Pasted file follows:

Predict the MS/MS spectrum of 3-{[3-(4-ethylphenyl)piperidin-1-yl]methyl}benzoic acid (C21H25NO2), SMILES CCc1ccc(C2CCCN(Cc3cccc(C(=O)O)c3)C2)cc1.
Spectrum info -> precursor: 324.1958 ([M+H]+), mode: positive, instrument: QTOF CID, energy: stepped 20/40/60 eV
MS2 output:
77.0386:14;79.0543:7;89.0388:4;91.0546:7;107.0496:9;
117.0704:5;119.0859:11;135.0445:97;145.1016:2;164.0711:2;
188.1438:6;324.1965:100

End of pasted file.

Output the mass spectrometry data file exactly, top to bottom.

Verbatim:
Predict the MS/MS spectrum of 3-{[3-(4-ethylphenyl)piperidin-1-yl]methyl}benzoic acid (C21H25NO2), SMILES CCc1ccc(C2CCCN(Cc3cccc(C(=O)O)c3)C2)cc1.
Spectrum info -> precursor: 324.1958 ([M+H]+), mode: positive, instrument: QTOF CID, energy: stepped 20/40/60 eV
MS2 output:
77.0386:14;79.0543:7;89.0388:4;91.0546:7;107.0496:9;
117.0704:5;119.0859:11;135.0445:97;145.1016:2;164.0711:2;
188.1438:6;324.1965:100